The Consequences of Social Inequality for the Health and Development of India’s Children: The Case of Caste, Sanitation, and Child Height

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Research Article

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Social Justice Research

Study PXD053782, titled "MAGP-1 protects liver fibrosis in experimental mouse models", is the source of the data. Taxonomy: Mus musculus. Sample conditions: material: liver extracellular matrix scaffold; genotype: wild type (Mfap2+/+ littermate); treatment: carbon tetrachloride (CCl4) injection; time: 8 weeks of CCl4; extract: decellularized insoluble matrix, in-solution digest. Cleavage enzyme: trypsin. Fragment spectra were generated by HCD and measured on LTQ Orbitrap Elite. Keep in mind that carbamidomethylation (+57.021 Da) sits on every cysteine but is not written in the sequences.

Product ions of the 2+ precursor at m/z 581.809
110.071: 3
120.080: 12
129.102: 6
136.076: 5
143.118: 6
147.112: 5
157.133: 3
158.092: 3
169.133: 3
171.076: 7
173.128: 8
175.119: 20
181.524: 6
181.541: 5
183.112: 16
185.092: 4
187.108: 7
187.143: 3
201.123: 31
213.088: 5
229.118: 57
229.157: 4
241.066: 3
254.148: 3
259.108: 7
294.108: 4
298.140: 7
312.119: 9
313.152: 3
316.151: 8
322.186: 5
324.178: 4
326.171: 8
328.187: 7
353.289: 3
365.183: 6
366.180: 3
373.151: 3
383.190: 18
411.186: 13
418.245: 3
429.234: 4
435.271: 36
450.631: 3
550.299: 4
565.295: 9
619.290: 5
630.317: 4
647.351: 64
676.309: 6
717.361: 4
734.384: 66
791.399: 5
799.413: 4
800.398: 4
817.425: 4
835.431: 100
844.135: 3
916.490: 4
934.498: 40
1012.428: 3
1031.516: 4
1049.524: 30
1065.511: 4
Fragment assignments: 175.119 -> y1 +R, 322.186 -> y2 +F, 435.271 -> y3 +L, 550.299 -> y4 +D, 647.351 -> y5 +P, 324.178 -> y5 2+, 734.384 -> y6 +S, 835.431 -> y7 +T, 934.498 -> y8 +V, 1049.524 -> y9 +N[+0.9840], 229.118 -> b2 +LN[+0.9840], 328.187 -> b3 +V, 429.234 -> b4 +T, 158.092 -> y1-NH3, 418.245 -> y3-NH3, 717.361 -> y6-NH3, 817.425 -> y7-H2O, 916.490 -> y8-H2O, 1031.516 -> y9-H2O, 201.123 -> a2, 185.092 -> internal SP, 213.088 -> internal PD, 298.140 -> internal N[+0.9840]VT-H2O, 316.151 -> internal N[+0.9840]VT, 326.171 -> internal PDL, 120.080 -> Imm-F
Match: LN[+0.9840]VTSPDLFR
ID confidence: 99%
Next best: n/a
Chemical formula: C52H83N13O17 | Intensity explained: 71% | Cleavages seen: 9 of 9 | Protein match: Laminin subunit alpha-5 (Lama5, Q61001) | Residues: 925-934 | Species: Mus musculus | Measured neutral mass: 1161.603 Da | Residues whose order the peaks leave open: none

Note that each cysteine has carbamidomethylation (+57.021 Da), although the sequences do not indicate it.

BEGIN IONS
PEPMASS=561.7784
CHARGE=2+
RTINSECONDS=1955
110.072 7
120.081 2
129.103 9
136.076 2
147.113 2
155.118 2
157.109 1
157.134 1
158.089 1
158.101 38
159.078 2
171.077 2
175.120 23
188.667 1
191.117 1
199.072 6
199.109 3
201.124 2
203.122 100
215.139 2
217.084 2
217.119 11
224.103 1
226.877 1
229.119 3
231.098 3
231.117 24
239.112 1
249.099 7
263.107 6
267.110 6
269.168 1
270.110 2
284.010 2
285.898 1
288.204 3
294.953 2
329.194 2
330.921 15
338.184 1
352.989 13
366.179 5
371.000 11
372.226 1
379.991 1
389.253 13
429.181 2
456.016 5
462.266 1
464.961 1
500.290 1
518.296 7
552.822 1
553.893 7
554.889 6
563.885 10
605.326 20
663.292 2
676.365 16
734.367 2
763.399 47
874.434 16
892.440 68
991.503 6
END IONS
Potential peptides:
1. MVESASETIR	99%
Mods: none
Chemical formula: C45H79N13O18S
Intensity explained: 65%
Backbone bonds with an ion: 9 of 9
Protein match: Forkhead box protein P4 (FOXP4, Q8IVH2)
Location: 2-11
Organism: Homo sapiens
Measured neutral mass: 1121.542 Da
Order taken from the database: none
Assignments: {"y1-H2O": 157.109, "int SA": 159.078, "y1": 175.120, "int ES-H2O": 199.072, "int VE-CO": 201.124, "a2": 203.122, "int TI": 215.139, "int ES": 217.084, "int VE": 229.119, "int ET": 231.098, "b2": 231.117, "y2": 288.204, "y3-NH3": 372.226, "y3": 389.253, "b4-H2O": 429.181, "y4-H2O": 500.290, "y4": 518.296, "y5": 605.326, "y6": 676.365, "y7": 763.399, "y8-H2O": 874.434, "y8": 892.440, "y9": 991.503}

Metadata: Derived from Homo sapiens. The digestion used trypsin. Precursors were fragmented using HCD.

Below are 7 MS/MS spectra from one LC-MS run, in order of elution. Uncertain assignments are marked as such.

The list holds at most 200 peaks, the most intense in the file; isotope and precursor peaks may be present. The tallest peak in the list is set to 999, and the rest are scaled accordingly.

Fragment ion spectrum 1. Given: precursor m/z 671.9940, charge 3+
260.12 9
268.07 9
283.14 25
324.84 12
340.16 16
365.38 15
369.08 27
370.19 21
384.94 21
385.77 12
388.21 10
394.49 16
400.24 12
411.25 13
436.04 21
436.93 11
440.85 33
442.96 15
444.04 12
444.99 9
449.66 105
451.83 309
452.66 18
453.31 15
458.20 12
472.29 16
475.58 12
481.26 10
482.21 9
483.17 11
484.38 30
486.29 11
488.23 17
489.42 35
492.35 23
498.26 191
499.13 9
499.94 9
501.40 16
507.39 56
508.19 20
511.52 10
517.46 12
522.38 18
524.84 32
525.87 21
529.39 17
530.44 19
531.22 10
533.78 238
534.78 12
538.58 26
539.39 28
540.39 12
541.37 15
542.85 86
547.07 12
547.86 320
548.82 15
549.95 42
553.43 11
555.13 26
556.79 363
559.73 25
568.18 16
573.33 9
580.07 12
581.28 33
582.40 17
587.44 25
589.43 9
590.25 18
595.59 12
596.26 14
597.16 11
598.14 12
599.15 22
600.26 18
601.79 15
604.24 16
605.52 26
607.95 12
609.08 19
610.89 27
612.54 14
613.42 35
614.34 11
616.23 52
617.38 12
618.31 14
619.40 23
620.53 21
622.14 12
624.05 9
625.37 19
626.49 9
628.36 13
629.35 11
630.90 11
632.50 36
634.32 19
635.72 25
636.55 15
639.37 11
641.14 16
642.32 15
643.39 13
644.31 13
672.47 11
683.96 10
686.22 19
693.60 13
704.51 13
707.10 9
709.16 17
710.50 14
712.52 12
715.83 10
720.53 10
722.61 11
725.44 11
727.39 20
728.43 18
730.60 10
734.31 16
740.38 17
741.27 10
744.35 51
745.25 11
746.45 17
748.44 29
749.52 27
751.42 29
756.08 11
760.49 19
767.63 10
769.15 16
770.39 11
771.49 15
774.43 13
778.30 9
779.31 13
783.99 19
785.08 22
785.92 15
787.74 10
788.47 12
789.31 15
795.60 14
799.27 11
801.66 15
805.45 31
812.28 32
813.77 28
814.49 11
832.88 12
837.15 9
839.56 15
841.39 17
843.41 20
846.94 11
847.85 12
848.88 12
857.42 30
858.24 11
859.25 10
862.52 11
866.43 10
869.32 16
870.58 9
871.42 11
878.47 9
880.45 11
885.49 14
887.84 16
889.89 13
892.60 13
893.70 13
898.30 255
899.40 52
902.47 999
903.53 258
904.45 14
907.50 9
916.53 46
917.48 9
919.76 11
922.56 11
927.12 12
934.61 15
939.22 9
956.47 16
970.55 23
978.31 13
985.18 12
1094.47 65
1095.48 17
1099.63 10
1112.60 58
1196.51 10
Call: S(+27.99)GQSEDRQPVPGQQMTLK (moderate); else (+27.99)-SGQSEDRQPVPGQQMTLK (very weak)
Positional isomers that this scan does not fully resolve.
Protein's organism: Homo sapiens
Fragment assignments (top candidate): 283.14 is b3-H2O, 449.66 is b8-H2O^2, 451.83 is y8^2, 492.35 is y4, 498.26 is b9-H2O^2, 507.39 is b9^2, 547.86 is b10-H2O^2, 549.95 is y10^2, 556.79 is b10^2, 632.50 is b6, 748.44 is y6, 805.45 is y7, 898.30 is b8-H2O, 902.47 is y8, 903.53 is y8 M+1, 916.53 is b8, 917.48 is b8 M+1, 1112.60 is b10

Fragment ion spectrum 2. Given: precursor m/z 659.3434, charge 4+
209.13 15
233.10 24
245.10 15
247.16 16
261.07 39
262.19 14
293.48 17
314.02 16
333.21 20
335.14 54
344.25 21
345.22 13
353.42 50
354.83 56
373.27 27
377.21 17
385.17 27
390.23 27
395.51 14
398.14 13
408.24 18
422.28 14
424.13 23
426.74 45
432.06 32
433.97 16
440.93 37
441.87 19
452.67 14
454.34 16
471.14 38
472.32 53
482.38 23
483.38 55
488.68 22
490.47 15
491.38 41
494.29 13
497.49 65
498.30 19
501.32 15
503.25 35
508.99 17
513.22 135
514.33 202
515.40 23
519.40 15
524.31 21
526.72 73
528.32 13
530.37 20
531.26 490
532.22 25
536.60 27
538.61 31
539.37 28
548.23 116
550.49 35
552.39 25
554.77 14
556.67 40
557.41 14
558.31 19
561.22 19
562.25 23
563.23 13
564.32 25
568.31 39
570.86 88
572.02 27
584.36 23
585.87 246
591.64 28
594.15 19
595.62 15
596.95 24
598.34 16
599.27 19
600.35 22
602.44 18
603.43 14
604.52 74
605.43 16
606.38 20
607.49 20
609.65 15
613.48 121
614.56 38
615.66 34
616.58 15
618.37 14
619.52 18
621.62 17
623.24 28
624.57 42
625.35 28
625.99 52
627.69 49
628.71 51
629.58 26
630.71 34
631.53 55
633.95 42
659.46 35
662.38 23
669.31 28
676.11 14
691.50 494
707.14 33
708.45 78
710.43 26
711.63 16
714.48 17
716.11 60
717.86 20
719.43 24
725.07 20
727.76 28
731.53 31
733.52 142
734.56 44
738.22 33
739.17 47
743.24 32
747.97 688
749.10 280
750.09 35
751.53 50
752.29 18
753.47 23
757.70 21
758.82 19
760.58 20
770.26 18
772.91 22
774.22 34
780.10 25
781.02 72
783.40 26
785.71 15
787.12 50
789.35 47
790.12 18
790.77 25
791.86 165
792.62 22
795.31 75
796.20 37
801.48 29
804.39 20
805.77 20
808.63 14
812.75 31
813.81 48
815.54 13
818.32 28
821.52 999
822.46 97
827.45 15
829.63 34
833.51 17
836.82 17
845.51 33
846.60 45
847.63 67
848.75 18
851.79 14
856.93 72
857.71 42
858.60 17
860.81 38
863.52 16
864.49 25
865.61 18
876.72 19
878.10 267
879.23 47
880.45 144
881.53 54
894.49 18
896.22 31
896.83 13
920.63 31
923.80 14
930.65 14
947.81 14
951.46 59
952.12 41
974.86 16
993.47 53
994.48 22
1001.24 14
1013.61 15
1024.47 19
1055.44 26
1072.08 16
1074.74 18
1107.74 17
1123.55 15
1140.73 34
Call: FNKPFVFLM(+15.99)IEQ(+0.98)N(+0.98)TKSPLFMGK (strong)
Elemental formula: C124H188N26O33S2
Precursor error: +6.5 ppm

The links among social inequality, economic inequality, and health have long been of interest to social scientists, but causal links are difficult to investigate empirically. In particular, studies examining the impact of social status on one’s own health may overlook important effects of inequality on the health of populations as a whole occurring due to negative externalities of social forces. A recent literature on caste, sanitation, and child net nutrition provides an example of one social context where social inequality makes an entire population less healthy. This paper presents new observational analysis of the India Human Development Survey that provides descriptive evidence of this mechanism. We show that, on average, children in rural India are shorter if they live in villages where more people report practicing untouchability—meaning that they enforce caste hierarchies in their interactions with people from the lowest castes. This association is explained by the association between casteism and the prevalence of rural open defecation.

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